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WINTER 2008 • Vol. XLVII
- Understanding the Costs When Your Insurance Company Pays For Your Legal Defense
- The Importance of Zoning Due Diligence
- Identity Theft Protection - The Things You Should Know
- The Firm Highlights
- The Firm News, Appearances and Articles

Identity Theft Protection - The Things You Should Know

By Russell G. Tisman

Under the New York Social Security Number Protection Law, which takes effect on January 1, 2008, New York employers are prohibited from using employee social security numbers for identification or record keeping purposes, and face new requirements to safeguard the confidentiality of such information. The law’s requirements, as a matter of New York’s public policy, may not be waived, and empower the Attorney General to impose civil penalties against violations.

This statute applies to businesses, but not to state or local government entities. It does not regulate an individual’s disclosure of his or her own number, but regulates disclosures by other individuals, and applies to both partial and full social security numbers. As of January 1st, covered individuals and entities will face a number of restrictions prohibiting the use of social security numbers as it relates to the disclosure, transmission and storage of information.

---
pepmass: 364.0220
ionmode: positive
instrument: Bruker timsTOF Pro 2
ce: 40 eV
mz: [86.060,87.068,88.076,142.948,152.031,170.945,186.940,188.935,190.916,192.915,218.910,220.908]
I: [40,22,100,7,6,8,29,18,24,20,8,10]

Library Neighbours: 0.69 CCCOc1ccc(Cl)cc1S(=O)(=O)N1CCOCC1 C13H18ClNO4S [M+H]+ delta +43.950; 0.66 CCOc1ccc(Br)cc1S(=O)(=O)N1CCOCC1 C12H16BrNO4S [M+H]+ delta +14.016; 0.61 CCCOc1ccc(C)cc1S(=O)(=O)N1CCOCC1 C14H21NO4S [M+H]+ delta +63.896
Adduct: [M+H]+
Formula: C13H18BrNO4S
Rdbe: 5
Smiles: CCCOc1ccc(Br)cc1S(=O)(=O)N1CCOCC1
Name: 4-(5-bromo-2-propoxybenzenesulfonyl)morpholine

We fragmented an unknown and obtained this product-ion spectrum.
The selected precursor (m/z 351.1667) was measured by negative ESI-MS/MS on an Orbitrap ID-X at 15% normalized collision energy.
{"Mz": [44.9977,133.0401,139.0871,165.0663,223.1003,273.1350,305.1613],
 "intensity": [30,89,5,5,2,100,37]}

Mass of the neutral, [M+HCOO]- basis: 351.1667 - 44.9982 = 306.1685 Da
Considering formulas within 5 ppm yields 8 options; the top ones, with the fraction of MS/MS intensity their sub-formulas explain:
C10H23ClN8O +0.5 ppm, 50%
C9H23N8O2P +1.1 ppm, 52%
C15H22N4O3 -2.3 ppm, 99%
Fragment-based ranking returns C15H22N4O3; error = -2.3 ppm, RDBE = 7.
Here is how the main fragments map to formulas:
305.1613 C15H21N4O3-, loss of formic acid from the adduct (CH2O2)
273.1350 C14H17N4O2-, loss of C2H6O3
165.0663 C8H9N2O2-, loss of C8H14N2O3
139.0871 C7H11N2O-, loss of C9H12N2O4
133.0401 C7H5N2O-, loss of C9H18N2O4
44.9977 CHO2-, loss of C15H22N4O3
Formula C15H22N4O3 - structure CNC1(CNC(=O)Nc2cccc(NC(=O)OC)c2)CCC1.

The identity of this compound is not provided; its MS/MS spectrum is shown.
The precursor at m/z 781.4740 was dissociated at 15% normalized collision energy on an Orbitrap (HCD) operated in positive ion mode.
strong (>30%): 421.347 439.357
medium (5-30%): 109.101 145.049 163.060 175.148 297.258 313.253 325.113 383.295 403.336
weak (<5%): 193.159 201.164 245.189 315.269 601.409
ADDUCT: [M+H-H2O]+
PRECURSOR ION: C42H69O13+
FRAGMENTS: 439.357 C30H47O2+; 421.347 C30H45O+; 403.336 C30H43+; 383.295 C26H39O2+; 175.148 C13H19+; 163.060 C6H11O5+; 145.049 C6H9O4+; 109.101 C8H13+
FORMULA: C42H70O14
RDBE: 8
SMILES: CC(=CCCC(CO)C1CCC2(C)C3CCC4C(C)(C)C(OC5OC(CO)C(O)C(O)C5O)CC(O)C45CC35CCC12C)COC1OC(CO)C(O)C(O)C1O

Individuals and businesses that maintain social security numbers are required to “take reasonable measures” to ensure that social security numbers are only used for legitimate business purposes by providing safeguards to prevent unauthorized access to information and protect the confidentiality of the number.

To comply with this new law, we recommend that employers take precautionary steps to protect their employee and customer records, and implement safeguard procedures to determine why and how a social security number is being used. Policies should be implemented to restrict access to sensitive information, and training should be provided to educate the appropriate employees about the law’s requirements and the consequences of violations. Finally, measures should be taken to safeguard the storage and transmission of information, including setting appropriate internet encryption standards and password protection methods to prevent unauthorized access. The Firm is available to assist clients in conducting audits, and implementing policies and safeguards to insure compliance with this law.

333 Earle Ovington Blvd.
Suite 1010
Uniondale, NY 11553
t: 516.248.1700
f: 516.248.1729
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